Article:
In a speech today before the Philadelphia Lawyers Chapter of the Federalist Society, FCC Commissioner Mike O’Rielly once again took states to task on 911 fee diversion and efforts to enact net neutrality protection.
The FCC’s restoring Internet freedom order (TR Daily, Dec. 14, 2017), which took effect yesterday (TR Daily, June 11) “acknowledged an extremely limited state role in enforcing traditional police powers, any requirements akin to common carrier regulation are barred. Moreover, states may not adopt their own transparency requirements, whether labeled as such or under the guise of ‘consumer protection.’ In short, because the FCC order restored a light-touch approach through deregulation, any action by states to increase regulatory burdens on broadband providers would run directly counter to our efforts,” Commissioner O’Rielly said in the text of his remarks.
“Nonetheless, some states have been pursuing a range of net neutrality laws. And, the manner in which they are choosing to address the issue varies greatly across borders. Some are attempting to embed net neutrality into procurement law, which might only impact certain companies, while others are pursuing laws applicable to all broadband providers operating in the state. Furthermore, the scope of these efforts differs substantially. Some focus on the old ‘bright line’ rules of no blocking, no throttling, and no paid prioritization. Others throw in the general conduct standard as a catch all for policing conduct that someone in the state might find objectionable. Another goes so far as to address the interconnection of broadband networks,” he continued.
The Commissioner criticized these efforts as violating “the Commerce Clause, the Communications Act, and clear FCC preemption” as well as creating different rules in different states and thus imposing “even greater compliance costs and liability risk for providers, which will be passed onto consumers in one form or another.”
“In sum, state efforts to enact net neutrality rules are legally flawed and would impose substantial and unnecessary compliance burdens on providers. The rules and the costs they impose could chill innovation and curtail the broadband deployment we’ve all been working so hard to promote. Expect to hear more about this in the coming months,” Mr. O’Rielly said.
He also reiterated his criticism of states that use revenues from 911 fees on consumers’ bill for purposes other than supporting emergency calling services. “[U]nfortunately, some states have viewed these fees as a part of a slush fund to redistribute for other purposes. This is a disgraceful practice that must end,” he said.
“Take New York, New Jersey, Rhode Island, and Puerto Rico, for example. Each of these states has passed laws requiring the state to divert a certain amount of their 9-1-1 fees to other purposes, such as for the state’s general fund. New York law requires at least 41 percent be diverted,” Commissioner O’Rielly said.
“There are more positive stories to tell in Rhode Island and Puerto Rico. In Rhode Island, corrective legislation has been submitted by the legislature and appears to be supported on a bipartisan basis, including by the Governor. Further, in Puerto Rico, we were able to get a commitment that the territory would fully end its diversion practices by the end of 2018. Of course, as the saying goes, progress is neither automatic nor inevitable, and we must continue the pressure to see this to the end. Other states the Commission found to be diverters in 2016 included West Virginia, New Mexico, and Illinois. However, this data is based on information provided to the Commission by the states themselves. The problem is likely to be far more pervasive than what is actually being reported to the Commission,” he said.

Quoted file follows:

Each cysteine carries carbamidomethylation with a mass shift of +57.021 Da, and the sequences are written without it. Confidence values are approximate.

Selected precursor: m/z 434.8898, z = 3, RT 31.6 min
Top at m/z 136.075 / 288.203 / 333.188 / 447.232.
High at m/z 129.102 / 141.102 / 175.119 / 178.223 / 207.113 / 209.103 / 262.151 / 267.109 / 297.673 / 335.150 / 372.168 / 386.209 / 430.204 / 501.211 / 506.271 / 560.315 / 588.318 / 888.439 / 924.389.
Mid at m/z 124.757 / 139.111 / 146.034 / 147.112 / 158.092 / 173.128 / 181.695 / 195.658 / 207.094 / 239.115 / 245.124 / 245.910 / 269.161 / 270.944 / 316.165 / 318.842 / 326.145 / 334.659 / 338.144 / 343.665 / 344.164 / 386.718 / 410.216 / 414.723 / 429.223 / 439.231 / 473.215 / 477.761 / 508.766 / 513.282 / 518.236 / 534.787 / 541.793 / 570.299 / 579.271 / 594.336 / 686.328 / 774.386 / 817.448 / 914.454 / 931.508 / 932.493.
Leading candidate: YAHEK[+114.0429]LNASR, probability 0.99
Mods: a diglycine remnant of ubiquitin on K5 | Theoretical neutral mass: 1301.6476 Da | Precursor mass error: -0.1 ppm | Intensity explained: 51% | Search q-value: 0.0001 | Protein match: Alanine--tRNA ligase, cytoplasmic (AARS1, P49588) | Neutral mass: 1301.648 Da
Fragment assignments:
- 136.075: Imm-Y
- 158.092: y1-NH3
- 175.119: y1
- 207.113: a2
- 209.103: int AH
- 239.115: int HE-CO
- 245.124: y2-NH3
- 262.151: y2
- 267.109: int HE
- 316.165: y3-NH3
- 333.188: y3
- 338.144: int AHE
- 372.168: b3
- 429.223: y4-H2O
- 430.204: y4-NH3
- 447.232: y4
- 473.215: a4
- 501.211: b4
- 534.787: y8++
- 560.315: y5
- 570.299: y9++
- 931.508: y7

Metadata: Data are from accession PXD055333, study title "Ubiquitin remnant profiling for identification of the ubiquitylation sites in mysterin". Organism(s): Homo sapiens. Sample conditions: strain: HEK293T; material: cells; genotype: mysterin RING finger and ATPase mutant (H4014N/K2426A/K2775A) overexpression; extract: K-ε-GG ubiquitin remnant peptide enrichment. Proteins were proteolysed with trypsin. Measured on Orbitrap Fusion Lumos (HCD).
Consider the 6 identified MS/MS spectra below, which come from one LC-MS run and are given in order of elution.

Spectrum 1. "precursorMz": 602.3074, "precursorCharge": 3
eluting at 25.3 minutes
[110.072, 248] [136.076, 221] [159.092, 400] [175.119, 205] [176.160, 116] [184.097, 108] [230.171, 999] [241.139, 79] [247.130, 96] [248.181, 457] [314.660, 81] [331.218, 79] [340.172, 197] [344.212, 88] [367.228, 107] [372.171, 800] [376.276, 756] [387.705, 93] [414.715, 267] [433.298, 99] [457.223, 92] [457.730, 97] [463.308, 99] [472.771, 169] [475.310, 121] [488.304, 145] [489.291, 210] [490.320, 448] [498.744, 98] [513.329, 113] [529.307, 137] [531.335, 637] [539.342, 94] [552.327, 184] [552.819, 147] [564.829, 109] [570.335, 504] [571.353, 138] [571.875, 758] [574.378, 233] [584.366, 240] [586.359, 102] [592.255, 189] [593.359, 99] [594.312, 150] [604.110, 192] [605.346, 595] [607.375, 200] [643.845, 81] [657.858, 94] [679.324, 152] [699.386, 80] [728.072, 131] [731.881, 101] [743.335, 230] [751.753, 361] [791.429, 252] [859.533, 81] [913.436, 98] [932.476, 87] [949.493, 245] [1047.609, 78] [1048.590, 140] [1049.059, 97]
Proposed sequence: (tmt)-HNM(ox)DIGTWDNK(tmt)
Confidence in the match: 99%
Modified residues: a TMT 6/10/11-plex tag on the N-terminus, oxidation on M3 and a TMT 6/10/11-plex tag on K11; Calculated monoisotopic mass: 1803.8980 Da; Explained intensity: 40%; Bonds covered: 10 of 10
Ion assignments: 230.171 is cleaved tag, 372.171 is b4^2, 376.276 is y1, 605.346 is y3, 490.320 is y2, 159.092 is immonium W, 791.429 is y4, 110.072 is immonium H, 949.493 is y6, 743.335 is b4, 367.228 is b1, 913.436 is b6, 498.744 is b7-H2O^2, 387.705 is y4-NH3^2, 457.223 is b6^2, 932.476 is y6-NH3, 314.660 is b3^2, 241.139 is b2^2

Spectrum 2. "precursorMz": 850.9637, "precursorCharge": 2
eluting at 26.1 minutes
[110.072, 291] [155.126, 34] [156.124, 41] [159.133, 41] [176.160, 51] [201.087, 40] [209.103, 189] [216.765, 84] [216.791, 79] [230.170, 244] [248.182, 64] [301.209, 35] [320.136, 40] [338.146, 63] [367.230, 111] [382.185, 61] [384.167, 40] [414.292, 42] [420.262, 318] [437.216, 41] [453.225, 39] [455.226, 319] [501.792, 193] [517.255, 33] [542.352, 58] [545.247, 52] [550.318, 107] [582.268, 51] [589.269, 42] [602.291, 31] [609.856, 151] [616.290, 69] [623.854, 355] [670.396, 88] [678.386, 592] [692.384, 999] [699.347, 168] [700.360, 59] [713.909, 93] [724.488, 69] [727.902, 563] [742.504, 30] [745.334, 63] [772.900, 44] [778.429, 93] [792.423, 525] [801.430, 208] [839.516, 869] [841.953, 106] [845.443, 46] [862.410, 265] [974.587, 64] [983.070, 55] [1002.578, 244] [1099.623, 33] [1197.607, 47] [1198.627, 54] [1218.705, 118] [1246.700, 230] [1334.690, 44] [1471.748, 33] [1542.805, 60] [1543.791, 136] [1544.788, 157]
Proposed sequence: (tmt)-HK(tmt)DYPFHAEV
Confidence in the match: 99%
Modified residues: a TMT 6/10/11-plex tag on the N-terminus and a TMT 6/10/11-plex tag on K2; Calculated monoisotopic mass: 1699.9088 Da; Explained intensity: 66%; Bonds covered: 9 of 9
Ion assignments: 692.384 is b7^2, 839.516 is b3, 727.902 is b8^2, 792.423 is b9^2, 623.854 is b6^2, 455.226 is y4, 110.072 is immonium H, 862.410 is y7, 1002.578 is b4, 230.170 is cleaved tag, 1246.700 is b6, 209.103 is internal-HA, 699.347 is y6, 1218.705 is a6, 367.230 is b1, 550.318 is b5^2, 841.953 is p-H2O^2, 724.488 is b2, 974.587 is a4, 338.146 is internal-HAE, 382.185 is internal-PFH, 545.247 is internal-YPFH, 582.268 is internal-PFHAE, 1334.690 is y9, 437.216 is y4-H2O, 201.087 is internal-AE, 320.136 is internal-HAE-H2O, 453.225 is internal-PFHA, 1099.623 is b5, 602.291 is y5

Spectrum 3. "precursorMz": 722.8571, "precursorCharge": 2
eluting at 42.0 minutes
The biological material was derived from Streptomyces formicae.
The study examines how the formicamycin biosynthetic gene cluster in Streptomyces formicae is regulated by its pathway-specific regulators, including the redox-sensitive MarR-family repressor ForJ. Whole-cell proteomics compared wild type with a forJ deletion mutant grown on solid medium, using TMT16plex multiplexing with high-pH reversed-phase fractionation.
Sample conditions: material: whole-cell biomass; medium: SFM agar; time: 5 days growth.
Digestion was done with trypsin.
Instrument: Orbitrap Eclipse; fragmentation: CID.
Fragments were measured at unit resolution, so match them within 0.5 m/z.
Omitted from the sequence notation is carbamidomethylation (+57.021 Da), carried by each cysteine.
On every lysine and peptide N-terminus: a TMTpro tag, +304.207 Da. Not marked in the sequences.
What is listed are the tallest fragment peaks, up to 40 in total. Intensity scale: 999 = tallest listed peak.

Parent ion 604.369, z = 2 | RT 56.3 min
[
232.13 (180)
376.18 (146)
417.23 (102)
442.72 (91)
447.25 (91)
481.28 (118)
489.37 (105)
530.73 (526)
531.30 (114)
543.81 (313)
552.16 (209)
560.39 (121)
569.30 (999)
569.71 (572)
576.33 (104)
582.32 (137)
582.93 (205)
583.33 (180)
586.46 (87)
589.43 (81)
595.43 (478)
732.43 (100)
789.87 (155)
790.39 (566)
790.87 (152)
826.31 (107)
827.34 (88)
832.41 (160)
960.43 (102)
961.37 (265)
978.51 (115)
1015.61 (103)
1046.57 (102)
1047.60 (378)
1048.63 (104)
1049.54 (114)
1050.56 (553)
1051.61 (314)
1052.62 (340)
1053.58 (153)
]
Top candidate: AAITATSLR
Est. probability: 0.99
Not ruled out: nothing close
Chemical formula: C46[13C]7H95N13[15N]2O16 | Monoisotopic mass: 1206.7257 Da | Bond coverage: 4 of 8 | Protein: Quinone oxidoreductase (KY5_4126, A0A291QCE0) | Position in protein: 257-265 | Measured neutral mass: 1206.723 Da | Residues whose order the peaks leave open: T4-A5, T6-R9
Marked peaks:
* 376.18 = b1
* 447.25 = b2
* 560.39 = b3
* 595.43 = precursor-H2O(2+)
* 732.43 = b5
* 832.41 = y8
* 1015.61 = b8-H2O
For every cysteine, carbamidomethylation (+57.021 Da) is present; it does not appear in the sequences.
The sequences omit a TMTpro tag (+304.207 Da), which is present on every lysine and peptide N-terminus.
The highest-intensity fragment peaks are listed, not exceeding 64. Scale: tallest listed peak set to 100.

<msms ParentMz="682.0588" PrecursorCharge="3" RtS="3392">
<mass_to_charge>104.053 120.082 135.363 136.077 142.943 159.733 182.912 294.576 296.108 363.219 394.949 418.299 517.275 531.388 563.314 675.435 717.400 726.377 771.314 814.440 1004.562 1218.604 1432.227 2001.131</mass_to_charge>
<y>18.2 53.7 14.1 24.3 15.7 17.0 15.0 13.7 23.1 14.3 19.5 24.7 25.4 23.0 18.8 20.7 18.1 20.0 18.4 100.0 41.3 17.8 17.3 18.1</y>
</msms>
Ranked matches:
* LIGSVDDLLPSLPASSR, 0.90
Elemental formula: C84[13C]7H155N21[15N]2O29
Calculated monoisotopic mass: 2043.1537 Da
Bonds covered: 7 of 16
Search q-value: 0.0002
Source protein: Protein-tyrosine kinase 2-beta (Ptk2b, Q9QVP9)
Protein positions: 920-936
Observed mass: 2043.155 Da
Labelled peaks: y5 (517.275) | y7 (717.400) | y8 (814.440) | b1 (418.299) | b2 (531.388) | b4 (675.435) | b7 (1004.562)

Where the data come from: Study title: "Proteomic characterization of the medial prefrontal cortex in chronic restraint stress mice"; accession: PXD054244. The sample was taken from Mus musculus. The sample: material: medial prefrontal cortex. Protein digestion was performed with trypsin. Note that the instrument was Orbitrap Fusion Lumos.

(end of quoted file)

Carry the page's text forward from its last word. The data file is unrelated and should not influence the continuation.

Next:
“Why is this all so important? Isn’t there a Federalism point or Libertarian perspective that if the people of those states want to prevent politicians from stealing 9-1-1 fees for whatever devilish reason, then their recourse is the ballot box? I think that is correct to some degree to the extent that they even know this practice exists. But, where this viewpoint breaks down is when individual states agree to participate in a national network — by utilizing the 9-1-1 number and apparatus — but then fail to live within the totality of its requirements. If a state wants to live in the public safety wilderness by divorcing itself of the 9-1-1 system, then I suspect we could have a more complex debate. But, it is unacceptable to take all the benefits and then slack off on the responsibilities,” Commissioner O’Rielly said.
“Moreover, I have reached out to stakeholders in each of the 2016 diverting states, to begin a dialogue explaining why this practice is harmful. What has been interesting is each time the public learns about this issue in their state, they tend to immediately agree that such practices must end,” he added.
“With the responsibility for funding and operating 9-1-1 chiefly being a state-level responsibility, a concerted effort is going to be required against recalcitrant states and territories. For now, naming and shaming is one of my best tools against this practice but I could certainly use more voices in utilizing this to its fullest potential. Of course, the other recourse is official action taken by the Commission or a new federal law passed by Congress, either in the form of limiting grants to only those states that do not engage in fee diversion, or in a federal prohibition against fee diversion altogether. Legislation, of course, is a heavier lift, but may need to be considered, especially when states like New York completely refuse to even consider ending their fee diversion practices,” he said. —Lynn Stanton, email@example.com